a plethora of questionable material that does not need to be there to teach children the skills they are there to learn.
How exactly is this defined? Because there are lots of books that I would argue "teach children the skills they are there to learn" in my own field that many people would consider "questionable". Ex. Lois Lowry's The Giver
(an excellent dystopian and argumentative novel, that deals with institutionalized euthanasia, illiteracy, and eugenics as well as sending a positive message of rebellion) or, depending on age, Vladimir Nabokov's Lolita
(an excellent psychological study and study in censorship, but highly "questionable" to many people), or anything by Judy Blume (who currently holds the U.S. national record for banning attempts regarding her books, yet most of her books teach about relationships, things like puberty, etc.).
I would also enforce that teachers needed to teach the approved curriculum. If you are there to teach English, you are not there to teach math, and if you are there to teach history, you are not there to teach ecology. That is not to say that teachers should not have some latitude in teaching their classes, but neither should a subject be entirely derailed.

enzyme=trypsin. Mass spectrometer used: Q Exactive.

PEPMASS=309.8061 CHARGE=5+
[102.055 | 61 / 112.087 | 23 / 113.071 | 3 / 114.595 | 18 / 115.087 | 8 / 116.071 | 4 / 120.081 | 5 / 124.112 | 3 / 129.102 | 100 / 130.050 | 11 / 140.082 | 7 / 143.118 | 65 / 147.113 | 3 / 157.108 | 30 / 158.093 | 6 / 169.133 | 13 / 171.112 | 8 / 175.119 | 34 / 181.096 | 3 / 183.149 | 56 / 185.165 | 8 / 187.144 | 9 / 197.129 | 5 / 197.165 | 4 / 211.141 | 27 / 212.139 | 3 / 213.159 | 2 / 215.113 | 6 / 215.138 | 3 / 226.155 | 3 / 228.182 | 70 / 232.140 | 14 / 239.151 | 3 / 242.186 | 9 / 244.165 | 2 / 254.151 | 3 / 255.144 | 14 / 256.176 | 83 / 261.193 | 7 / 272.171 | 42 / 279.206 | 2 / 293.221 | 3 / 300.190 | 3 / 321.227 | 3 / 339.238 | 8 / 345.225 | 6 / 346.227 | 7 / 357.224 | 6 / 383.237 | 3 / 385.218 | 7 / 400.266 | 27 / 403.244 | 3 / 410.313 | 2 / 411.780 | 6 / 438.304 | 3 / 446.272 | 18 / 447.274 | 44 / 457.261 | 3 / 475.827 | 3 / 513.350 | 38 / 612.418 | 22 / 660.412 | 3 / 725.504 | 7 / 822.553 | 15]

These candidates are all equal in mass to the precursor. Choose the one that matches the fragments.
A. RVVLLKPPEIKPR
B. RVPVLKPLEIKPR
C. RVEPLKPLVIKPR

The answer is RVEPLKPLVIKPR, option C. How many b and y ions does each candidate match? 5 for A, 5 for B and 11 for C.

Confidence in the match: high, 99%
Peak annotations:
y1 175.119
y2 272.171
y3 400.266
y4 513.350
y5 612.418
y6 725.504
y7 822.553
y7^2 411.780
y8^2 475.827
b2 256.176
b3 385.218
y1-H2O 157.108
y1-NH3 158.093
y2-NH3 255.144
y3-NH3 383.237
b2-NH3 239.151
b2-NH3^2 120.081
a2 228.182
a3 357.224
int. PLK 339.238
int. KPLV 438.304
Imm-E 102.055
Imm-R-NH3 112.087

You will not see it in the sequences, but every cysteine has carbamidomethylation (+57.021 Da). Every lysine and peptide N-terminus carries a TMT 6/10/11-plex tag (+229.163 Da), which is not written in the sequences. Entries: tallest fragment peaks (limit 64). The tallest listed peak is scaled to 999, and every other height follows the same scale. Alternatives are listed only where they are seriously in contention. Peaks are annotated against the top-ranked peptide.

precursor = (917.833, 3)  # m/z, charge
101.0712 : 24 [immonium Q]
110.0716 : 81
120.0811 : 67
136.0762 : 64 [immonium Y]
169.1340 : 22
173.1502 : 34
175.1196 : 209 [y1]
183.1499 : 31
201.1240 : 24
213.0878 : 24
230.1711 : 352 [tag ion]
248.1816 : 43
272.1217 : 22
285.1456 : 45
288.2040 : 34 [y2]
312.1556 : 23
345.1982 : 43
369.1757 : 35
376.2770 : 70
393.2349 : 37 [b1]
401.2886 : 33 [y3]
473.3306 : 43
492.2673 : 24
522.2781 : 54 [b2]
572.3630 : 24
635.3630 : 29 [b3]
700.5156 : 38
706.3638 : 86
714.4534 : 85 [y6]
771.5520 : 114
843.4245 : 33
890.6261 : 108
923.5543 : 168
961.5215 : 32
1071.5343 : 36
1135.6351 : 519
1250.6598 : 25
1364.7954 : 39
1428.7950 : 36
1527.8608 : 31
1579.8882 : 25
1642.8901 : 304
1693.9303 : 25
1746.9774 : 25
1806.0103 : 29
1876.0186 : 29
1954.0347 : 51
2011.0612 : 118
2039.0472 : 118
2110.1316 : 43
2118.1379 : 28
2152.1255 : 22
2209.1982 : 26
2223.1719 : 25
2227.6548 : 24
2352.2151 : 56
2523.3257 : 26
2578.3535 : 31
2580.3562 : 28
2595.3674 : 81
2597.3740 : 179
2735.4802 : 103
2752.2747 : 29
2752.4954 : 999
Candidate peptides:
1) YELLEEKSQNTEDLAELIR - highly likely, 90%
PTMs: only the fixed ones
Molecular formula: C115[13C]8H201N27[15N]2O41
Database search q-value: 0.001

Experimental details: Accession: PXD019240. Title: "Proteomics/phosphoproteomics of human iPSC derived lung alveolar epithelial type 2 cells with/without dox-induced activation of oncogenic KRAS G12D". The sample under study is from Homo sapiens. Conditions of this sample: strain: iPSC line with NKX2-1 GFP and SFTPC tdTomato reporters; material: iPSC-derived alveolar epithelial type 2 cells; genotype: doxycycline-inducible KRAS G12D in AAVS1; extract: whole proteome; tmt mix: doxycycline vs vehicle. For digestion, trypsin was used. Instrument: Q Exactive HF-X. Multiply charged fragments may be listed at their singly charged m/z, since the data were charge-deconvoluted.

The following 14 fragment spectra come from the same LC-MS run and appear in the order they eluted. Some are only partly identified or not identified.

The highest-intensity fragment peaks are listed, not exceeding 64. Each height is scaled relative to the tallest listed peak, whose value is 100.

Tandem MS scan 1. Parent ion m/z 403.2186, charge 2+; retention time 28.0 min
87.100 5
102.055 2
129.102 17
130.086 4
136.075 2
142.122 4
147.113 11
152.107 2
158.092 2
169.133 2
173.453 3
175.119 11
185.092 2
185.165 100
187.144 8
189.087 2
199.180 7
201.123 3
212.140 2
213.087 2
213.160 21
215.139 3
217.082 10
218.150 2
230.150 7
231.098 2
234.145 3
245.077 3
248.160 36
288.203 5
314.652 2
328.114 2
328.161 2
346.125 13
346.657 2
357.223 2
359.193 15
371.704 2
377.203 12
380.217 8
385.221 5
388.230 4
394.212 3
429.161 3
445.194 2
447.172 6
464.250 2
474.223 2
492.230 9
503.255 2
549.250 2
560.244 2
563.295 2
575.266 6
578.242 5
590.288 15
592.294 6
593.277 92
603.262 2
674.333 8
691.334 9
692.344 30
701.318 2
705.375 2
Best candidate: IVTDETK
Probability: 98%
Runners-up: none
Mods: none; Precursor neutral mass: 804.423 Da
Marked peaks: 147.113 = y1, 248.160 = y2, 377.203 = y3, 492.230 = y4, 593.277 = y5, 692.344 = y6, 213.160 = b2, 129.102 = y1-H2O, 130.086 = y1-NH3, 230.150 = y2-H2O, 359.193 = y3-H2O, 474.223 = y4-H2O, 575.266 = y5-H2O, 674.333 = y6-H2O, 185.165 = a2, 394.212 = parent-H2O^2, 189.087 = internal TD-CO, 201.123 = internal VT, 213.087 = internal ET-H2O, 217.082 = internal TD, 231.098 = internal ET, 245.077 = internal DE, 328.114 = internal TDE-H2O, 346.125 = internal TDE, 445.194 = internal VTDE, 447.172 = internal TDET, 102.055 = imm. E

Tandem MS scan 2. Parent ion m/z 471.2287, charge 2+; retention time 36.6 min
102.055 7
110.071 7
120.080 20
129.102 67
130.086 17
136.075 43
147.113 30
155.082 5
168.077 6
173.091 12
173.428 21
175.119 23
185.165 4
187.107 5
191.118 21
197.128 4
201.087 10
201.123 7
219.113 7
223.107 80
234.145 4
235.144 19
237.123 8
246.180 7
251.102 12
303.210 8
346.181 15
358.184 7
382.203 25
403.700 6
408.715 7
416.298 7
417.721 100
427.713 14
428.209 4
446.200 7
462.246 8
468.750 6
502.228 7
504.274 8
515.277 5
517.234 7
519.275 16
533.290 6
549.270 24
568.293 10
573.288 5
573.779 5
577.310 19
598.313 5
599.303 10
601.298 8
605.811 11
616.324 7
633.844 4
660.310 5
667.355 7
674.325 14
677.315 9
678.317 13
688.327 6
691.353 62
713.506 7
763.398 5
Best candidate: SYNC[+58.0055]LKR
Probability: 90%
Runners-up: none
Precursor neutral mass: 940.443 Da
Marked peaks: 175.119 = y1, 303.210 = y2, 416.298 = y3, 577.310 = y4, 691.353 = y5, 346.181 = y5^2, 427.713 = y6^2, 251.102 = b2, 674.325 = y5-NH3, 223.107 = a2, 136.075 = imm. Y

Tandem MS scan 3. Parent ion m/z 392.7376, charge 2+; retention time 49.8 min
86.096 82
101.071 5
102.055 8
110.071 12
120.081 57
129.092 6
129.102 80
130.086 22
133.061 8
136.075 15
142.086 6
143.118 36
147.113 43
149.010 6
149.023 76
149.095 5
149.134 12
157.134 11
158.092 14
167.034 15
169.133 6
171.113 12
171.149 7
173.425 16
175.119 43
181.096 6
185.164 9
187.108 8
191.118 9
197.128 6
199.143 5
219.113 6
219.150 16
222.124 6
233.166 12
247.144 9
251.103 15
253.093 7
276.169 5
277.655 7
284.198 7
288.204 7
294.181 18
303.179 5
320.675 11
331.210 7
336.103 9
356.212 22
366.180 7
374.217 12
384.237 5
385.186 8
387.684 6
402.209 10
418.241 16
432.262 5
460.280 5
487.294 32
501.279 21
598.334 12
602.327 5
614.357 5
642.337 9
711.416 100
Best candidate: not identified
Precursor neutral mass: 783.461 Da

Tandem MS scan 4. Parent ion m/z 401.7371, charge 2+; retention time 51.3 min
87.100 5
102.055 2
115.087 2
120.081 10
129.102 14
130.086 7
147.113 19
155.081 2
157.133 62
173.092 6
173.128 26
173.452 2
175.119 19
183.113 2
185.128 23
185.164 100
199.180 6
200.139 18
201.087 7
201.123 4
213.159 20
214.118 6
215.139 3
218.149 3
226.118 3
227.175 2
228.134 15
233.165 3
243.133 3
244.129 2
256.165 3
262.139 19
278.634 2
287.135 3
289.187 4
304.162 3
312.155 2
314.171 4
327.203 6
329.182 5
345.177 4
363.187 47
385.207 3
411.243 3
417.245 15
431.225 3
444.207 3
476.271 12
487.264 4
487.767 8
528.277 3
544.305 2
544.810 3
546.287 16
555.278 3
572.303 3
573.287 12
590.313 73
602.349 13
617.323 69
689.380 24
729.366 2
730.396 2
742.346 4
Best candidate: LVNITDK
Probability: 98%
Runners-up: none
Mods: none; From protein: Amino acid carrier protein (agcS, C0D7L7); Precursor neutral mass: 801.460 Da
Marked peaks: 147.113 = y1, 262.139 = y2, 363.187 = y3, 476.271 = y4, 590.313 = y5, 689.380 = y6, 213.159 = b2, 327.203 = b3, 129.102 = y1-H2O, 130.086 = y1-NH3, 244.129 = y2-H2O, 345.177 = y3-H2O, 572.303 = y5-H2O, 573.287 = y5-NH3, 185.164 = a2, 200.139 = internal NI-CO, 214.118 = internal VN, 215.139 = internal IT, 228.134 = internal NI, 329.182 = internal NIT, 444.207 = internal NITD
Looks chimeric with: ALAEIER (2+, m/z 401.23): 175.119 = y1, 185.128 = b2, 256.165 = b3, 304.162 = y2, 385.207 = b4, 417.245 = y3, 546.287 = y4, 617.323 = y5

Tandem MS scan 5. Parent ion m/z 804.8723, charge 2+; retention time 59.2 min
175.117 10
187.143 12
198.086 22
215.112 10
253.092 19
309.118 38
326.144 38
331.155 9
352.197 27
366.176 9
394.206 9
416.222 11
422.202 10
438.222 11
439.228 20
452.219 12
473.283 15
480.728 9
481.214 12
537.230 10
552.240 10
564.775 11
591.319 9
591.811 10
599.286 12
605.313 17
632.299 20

This point is extremely problematic. For example, I teach English composition and literature. Part of doing both involves teaching a smattering of history, politics, geography, philosophy, economics, law (especially re: plagiarism and copyright), science, psychology, sometimes math, and several other things in order for students to fully appreciate, analyze, and discuss a particular piece that they've read. Case in point, it is impossible to teach George Orwell's Animal Farm
without delving into politics, history, philosophy, and economics at the very least. If you don't do so (especially since most high school students who read the book haven't gotten past the U.S. Civil War in history), you've got a bunch of students who think the book is simply about a group of strange farm animals.
Admittedly, most of this happens because the majority of students lack knowledge of common cultural referents and basic history. And that's my experience from teaching at two different colleges (one college, one university) with both traditional (18-22) and non-traditional students (22-60something).